Watching a program on the history channel sparked a curiosity in me to find the modern locations of events in history that I found to be interesting. Chicxulub Crater is one that's always peaked my curiosity, but I'd never had an actual sense of where on earth the event happened. Now with easy access to satellite photographs and their locations pinned to a map of the globe, its surprisingly simple to "go and visit" these sites in a way that we never could before. (And reminds me to be grateful that people have built this technology and provided access to it. Thank you!!)
The Chicxulub Crater buried under the Yucatan Peninsula in Mexico is what remains of a meteor impact strike that's been linked to extinction of the dinosaurs and numerous species from the time dating before roughly 65 million years ago. The crater is named after the town it's centered near: Chicxulub. The diameter of the crater is more than 180 kilometers, which makes it one of the largest confirmed impact sites on the planet.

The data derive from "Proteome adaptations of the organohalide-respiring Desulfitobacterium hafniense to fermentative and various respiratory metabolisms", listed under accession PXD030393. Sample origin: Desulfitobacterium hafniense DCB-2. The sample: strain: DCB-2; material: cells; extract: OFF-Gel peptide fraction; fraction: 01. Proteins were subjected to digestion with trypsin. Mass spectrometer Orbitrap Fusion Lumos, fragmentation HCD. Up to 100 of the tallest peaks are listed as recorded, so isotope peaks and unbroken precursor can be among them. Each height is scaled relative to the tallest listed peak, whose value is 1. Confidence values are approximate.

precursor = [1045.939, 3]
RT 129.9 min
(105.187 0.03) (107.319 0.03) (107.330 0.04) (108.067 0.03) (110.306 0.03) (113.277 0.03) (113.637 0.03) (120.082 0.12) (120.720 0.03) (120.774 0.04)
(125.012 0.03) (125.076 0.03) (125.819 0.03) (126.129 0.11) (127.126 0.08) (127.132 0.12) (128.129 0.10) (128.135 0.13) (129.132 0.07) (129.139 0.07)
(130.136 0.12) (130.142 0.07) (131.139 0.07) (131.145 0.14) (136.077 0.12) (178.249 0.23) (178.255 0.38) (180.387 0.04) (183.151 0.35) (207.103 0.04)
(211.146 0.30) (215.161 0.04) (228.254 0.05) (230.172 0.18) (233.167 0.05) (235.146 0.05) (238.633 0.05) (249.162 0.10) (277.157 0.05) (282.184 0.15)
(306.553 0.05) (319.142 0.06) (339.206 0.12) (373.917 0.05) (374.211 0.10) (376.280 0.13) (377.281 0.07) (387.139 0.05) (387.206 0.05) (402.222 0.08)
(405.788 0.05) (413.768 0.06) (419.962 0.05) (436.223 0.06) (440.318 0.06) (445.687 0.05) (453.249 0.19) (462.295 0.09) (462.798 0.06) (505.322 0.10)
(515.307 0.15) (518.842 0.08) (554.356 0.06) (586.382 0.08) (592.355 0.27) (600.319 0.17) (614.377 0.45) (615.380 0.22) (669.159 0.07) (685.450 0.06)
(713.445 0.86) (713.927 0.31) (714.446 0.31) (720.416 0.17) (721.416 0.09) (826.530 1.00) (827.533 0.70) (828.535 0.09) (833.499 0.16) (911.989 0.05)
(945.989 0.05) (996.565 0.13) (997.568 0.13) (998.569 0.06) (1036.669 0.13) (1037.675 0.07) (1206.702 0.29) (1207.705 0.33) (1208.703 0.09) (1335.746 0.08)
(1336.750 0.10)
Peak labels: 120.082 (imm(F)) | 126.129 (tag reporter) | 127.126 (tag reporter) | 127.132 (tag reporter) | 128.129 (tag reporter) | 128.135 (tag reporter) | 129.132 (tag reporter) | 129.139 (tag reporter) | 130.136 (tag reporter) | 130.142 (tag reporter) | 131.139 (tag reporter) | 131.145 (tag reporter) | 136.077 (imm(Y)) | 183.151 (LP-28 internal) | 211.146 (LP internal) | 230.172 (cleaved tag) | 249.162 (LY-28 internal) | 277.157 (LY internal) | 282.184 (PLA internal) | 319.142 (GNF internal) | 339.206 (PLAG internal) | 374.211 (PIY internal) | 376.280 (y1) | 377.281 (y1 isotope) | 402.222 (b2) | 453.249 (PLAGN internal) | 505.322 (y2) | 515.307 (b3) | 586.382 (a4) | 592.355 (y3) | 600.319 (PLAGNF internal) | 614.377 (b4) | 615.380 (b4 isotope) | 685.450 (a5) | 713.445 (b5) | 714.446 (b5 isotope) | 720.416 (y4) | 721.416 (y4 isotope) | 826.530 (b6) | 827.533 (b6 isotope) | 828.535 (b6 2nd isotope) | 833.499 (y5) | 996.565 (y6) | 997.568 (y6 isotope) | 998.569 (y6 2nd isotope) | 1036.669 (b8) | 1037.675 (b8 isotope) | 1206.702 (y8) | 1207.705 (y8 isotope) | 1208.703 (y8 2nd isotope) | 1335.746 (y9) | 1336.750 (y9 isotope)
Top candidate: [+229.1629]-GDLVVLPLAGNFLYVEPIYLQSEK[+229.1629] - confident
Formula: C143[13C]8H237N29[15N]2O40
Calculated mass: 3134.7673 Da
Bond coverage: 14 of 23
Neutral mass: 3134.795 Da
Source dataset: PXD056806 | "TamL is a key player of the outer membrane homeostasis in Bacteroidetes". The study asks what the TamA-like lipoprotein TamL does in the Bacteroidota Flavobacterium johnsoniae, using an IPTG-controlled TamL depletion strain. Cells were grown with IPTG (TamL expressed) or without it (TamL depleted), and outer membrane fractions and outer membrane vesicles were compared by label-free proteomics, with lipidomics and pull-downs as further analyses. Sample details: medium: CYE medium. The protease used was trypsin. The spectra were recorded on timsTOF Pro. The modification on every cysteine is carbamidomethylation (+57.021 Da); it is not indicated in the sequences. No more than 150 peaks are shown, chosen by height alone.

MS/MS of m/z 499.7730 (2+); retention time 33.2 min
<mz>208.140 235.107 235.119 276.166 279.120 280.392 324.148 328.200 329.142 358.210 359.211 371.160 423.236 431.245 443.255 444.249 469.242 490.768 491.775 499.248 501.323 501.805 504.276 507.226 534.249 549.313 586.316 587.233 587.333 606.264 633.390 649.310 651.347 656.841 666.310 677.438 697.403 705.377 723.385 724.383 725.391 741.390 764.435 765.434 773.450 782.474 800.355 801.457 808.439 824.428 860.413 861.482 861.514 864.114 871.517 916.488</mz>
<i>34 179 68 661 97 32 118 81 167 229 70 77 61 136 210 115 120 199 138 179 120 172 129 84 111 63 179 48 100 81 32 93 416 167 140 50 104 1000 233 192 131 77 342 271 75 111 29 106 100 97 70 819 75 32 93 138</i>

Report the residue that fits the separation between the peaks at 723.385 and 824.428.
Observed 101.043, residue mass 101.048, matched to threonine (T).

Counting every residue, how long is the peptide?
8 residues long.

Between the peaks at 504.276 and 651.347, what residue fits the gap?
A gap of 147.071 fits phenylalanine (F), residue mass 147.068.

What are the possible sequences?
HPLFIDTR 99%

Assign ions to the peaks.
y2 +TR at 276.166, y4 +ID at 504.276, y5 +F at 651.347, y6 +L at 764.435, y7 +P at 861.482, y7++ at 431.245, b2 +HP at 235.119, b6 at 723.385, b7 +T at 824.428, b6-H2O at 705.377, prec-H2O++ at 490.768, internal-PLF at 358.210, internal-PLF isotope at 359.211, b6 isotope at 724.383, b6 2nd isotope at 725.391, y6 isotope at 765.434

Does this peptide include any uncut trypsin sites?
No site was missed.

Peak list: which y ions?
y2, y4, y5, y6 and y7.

For me an interesting feature of this is that you can't easily see evidence of the event by simply looking at a picture or even the site from space given that its largely under sea and probably the role that erosion has played in the ensuing years (many, many, many years.) It's only upon deeper investigation and connecting the dots of data that people have been able to tell the story of what happened here. We humans are easily distracted by noise and short-view thinking, but sometimes the mysteries of the world and our past only reveal themselves when you can tune out the noise and apply discipline and rigor to your efforts. This place is just one example reminding me to step back and observe more, and often when I do I'm amazed--and in this case, terrified.